Why do you suppose our historians have often talked about Sir Syed Ahmed in glowing terms, while neglecting a luminary like Shah Waliullah?

Academics who have worked on Islamic education and Muslim history of South Asia have not neglected Shah Waliullah. In fact, there are many works on the role of Shah Waliullah in political, social, cultural and educational developments of the period. Sir Syed Ahmad Khan, however, received more importance because of his being a modernist who guided and buttressed the efforts of the Muslim community to engage in a dialogue with modernity in order to deal with the new socio-economic challenges after establishment of the British rule. Sir Syed Ahmad Khan consequently emerged as a great figure advocating the cause of Muslim community, and historians have interpreted his concern in different ways.

Shah Waliullah on the other hand, was not a modernist. His religious and educational activities have been given due attention by historians. However, his efforts to unite the Muslim community and rejuvenate the declining Mughal Empire have not received much scholarly attention and this is the aspect that I have tried to focus upon in my study.

The Firangi Mahal school in the past talked in terms of jurisprudence and rational science. Now we find the school more involved in politics. How do you think this transition came about?

The family members of Mulla Qutbuddin Sihalwi contributed a lot in the field of logic and philosophy of Islamic science. In the 18th Century after the disintegration of the Mughal empire and emergence of independent regional kingdoms the pupils and family members of Firangi Mahal took services of the Nawabs of Awadh, Rampur, Farrukhabad, Hyderabad, etc. Many of them also found employment in British India as hakim, mudarris, ulama, civil servants and administrators.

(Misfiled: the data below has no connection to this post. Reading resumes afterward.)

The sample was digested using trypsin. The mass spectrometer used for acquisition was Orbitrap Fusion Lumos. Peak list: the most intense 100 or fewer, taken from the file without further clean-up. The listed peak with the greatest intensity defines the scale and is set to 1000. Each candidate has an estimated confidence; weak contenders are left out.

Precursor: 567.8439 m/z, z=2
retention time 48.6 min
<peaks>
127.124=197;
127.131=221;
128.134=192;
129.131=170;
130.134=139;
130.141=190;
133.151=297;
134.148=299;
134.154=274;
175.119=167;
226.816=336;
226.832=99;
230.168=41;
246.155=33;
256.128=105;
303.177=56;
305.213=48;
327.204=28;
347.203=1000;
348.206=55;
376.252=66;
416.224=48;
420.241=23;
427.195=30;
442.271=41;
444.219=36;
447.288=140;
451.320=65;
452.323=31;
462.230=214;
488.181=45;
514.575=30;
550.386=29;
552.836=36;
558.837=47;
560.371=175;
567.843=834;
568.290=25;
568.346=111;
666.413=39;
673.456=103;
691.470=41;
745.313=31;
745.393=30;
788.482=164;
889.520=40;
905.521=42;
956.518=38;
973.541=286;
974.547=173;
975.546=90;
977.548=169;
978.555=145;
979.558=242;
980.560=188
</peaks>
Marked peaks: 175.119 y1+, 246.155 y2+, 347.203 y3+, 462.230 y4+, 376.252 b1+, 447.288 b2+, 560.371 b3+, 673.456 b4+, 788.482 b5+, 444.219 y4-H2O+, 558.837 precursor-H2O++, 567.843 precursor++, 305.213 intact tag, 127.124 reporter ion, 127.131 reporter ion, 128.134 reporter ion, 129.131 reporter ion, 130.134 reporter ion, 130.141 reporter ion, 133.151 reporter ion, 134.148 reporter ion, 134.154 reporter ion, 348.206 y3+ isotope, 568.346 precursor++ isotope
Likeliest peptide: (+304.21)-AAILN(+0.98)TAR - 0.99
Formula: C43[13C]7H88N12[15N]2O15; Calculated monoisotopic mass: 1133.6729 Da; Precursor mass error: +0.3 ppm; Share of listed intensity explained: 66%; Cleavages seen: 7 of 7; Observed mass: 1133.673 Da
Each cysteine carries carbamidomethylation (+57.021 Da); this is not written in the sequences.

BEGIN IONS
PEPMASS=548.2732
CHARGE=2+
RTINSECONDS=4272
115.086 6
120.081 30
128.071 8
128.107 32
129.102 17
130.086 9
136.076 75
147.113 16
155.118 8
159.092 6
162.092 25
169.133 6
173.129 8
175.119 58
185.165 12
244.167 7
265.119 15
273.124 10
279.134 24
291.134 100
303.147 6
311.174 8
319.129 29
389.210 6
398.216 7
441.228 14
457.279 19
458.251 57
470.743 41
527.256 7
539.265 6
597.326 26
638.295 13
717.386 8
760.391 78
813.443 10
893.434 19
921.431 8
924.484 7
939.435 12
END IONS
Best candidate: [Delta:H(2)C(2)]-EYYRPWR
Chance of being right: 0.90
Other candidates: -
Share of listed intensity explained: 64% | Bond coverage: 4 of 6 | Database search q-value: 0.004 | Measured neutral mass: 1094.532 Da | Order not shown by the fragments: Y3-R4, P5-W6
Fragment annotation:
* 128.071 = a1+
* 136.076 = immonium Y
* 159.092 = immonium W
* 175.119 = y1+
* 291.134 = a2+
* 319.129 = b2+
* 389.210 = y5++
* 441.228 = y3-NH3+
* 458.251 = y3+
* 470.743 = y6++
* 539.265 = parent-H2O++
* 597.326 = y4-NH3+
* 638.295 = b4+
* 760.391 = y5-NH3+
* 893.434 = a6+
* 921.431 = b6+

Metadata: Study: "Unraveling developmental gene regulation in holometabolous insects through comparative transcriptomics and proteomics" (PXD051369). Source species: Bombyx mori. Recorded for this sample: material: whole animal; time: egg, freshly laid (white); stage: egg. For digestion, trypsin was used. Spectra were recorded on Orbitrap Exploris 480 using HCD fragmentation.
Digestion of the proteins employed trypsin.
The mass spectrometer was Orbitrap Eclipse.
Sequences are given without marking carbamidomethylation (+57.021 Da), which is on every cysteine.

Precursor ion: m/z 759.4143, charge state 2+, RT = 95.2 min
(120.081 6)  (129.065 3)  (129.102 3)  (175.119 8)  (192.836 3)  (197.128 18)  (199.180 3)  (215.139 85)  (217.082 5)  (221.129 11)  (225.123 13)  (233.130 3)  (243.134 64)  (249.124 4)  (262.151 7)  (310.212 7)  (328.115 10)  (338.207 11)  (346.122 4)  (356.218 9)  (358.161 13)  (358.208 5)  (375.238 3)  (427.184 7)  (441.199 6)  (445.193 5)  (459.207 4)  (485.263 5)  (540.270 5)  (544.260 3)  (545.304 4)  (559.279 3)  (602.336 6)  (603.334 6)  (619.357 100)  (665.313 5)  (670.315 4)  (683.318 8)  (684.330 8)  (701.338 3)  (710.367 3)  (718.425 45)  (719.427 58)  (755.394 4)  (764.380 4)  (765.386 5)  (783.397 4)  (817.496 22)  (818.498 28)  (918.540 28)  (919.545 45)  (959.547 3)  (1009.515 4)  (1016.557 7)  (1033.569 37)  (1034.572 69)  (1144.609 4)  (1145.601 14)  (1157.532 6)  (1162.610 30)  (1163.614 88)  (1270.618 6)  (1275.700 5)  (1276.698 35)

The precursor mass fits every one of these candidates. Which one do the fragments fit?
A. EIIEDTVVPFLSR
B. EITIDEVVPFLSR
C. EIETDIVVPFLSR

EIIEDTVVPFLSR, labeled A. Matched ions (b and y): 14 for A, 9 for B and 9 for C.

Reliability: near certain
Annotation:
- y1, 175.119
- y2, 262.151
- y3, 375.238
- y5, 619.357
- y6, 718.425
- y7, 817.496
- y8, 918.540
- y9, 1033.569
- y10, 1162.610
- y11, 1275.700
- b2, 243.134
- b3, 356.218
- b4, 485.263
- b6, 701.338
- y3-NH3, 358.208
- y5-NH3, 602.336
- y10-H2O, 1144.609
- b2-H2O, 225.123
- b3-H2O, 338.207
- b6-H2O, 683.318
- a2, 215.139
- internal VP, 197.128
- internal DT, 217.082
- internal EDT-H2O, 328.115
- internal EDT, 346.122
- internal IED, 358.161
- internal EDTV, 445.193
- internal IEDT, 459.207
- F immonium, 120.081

They made Lucknow the great centre of learning in north India.

In the early 20th Century one of the prominent figures from the family of Firangi Mahal, Abdul Bari, gave support to the campaign of separate electorates in the Morley-Minto Council reform and later on Khilafat Movement. The gradual shift of their attention to cope with modernity and modern challenges compelled the Firangi Mahal to become active in political sphere of India.

In my study my concern with Firangi Mahal is in the effective ways in which this madrasa became instrumental in dissemination of Islamic knowledge of jurisprudence and rational science in 18th Century.

Undoubtedly at present this madrasa is not very much functional in the dissemination of Muslim/Islamic education.

Rather, the Deoband Madrasa and Nadwatul Ulama of Lucknow have taken up this task. Having lineage of a great history of educational activities, the people related to Firangi Mahal are trying to indulge in politics to regain power and prestige.